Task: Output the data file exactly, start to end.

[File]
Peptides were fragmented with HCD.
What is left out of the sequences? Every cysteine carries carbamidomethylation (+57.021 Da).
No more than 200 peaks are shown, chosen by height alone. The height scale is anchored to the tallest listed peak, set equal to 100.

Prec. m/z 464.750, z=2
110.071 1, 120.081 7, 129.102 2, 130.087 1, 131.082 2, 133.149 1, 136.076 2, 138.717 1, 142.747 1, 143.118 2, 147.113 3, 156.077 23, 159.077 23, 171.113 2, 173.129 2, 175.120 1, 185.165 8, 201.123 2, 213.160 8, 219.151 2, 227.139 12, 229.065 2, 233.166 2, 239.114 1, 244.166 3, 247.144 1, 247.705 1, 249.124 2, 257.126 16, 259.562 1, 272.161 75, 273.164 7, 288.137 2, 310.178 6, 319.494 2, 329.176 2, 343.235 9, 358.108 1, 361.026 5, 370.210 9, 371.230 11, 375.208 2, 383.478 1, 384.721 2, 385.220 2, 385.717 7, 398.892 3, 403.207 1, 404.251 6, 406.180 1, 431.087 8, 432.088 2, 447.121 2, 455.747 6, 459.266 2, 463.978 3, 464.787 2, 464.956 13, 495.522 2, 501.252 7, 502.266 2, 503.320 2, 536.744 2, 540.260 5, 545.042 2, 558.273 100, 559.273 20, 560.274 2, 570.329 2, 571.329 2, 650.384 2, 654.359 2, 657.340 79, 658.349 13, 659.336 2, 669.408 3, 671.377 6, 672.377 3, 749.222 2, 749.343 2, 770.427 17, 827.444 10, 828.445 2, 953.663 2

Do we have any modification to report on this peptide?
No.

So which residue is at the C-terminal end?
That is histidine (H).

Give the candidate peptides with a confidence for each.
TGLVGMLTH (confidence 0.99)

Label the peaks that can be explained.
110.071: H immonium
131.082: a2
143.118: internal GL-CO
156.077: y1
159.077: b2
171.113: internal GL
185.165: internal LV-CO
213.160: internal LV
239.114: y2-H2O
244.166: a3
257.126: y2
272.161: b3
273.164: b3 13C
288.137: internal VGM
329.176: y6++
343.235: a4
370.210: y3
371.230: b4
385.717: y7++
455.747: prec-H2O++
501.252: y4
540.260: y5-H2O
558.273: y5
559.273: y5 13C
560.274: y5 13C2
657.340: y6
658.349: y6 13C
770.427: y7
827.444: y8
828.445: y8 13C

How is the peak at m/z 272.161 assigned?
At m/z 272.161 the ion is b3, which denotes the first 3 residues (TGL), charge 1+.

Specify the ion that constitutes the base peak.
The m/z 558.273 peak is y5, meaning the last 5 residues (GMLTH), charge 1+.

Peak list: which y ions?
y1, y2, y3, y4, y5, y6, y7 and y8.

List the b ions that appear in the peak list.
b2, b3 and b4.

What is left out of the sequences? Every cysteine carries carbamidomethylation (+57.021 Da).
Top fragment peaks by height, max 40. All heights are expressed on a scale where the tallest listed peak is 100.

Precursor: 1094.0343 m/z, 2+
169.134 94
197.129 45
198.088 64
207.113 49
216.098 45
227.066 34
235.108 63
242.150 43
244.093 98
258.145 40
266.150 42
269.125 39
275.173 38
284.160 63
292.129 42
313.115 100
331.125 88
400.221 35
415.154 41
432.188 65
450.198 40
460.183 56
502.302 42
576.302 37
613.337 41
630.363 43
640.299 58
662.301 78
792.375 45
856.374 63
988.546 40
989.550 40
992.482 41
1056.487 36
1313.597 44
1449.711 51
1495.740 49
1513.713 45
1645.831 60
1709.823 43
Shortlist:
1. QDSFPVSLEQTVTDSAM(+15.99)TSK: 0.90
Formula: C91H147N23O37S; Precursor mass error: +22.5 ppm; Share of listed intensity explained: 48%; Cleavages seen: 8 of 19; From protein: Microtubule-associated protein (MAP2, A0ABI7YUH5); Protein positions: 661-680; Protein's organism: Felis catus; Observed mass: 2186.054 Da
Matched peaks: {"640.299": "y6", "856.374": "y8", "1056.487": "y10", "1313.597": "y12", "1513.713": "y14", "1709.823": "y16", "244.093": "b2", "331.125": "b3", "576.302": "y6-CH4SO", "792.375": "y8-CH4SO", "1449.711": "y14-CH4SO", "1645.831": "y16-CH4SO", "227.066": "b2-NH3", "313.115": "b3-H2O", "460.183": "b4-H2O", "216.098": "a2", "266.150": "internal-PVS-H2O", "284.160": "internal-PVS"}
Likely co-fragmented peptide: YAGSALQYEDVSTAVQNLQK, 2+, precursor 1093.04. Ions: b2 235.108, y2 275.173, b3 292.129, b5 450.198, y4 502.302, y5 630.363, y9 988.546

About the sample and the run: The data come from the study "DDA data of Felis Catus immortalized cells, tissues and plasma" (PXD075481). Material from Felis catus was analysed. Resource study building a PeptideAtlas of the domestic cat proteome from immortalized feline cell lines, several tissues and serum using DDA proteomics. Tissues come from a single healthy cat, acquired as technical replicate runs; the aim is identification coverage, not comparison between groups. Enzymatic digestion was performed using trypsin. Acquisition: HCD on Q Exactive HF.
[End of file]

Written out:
Peptides were fragmented with HCD.
What is left out of the sequences? Every cysteine carries carbamidomethylation (+57.021 Da).
No more than 200 peaks are shown, chosen by height alone. The height scale is anchored to the tallest listed peak, set equal to 100.

Prec. m/z 464.750, z=2
110.071 1, 120.081 7, 129.102 2, 130.087 1, 131.082 2, 133.149 1, 136.076 2, 138.717 1, 142.747 1, 143.118 2, 147.113 3, 156.077 23, 159.077 23, 171.113 2, 173.129 2, 175.120 1, 185.165 8, 201.123 2, 213.160 8, 219.151 2, 227.139 12, 229.065 2, 233.166 2, 239.114 1, 244.166 3, 247.144 1, 247.705 1, 249.124 2, 257.126 16, 259.562 1, 272.161 75, 273.164 7, 288.137 2, 310.178 6, 319.494 2, 329.176 2, 343.235 9, 358.108 1, 361.026 5, 370.210 9, 371.230 11, 375.208 2, 383.478 1, 384.721 2, 385.220 2, 385.717 7, 398.892 3, 403.207 1, 404.251 6, 406.180 1, 431.087 8, 432.088 2, 447.121 2, 455.747 6, 459.266 2, 463.978 3, 464.787 2, 464.956 13, 495.522 2, 501.252 7, 502.266 2, 503.320 2, 536.744 2, 540.260 5, 545.042 2, 558.273 100, 559.273 20, 560.274 2, 570.329 2, 571.329 2, 650.384 2, 654.359 2, 657.340 79, 658.349 13, 659.336 2, 669.408 3, 671.377 6, 672.377 3, 749.222 2, 749.343 2, 770.427 17, 827.444 10, 828.445 2, 953.663 2

Do we have any modification to report on this peptide?
No.

So which residue is at the C-terminal end?
That is histidine (H).

Give the candidate peptides with a confidence for each.
TGLVGMLTH (confidence 0.99)

Label the peaks that can be explained.
110.071: H immonium
131.082: a2
143.118: internal GL-CO
156.077: y1
159.077: b2
171.113: internal GL
185.165: internal LV-CO
213.160: internal LV
239.114: y2-H2O
244.166: a3
257.126: y2
272.161: b3
273.164: b3 13C
288.137: internal VGM
329.176: y6++
343.235: a4
370.210: y3
371.230: b4
385.717: y7++
455.747: prec-H2O++
501.252: y4
540.260: y5-H2O
558.273: y5
559.273: y5 13C
560.274: y5 13C2
657.340: y6
658.349: y6 13C
770.427: y7
827.444: y8
828.445: y8 13C

How is the peak at m/z 272.161 assigned?
At m/z 272.161 the ion is b3, which denotes the first 3 residues (TGL), charge 1+.

Specify the ion that constitutes the base peak.
The m/z 558.273 peak is y5, meaning the last 5 residues (GMLTH), charge 1+.

Peak list: which y ions?
y1, y2, y3, y4, y5, y6, y7 and y8.

List the b ions that appear in the peak list.
b2, b3 and b4.

What is left out of the sequences? Every cysteine carries carbamidomethylation (+57.021 Da).
Top fragment peaks by height, max 40. All heights are expressed on a scale where the tallest listed peak is 100.

Precursor: 1094.0343 m/z, 2+
169.134 94
197.129 45
198.088 64
207.113 49
216.098 45
227.066 34
235.108 63
242.150 43
244.093 98
258.145 40
266.150 42
269.125 39
275.173 38
284.160 63
292.129 42
313.115 100
331.125 88
400.221 35
415.154 41
432.188 65
450.198 40
460.183 56
502.302 42
576.302 37
613.337 41
630.363 43
640.299 58
662.301 78
792.375 45
856.374 63
988.546 40
989.550 40
992.482 41
1056.487 36
1313.597 44
1449.711 51
1495.740 49
1513.713 45
1645.831 60
1709.823 43
Shortlist:
1. QDSFPVSLEQTVTDSAM(+15.99)TSK: 0.90
Formula: C91H147N23O37S; Precursor mass error: +22.5 ppm; Share of listed intensity explained: 48%; Cleavages seen: 8 of 19; From protein: Microtubule-associated protein (MAP2, A0ABI7YUH5); Protein positions: 661-680; Protein's organism: Felis catus; Observed mass: 2186.054 Da
Matched peaks: {"640.299": "y6", "856.374": "y8", "1056.487": "y10", "1313.597": "y12", "1513.713": "y14", "1709.823": "y16", "244.093": "b2", "331.125": "b3", "576.302": "y6-CH4SO", "792.375": "y8-CH4SO", "1449.711": "y14-CH4SO", "1645.831": "y16-CH4SO", "227.066": "b2-NH3", "313.115": "b3-H2O", "460.183": "b4-H2O", "216.098": "a2", "266.150": "internal-PVS-H2O", "284.160": "internal-PVS"}
Likely co-fragmented peptide: YAGSALQYEDVSTAVQNLQK, 2+, precursor 1093.04. Ions: b2 235.108, y2 275.173, b3 292.129, b5 450.198, y4 502.302, y5 630.363, y9 988.546

About the sample and the run: The data come from the study "DDA data of Felis Catus immortalized cells, tissues and plasma" (PXD075481). Material from Felis catus was analysed. Resource study building a PeptideAtlas of the domestic cat proteome from immortalized feline cell lines, several tissues and serum using DDA proteomics. Tissues come from a single healthy cat, acquired as technical replicate runs; the aim is identification coverage, not comparison between groups. Enzymatic digestion was performed using trypsin. Acquisition: HCD on Q Exactive HF.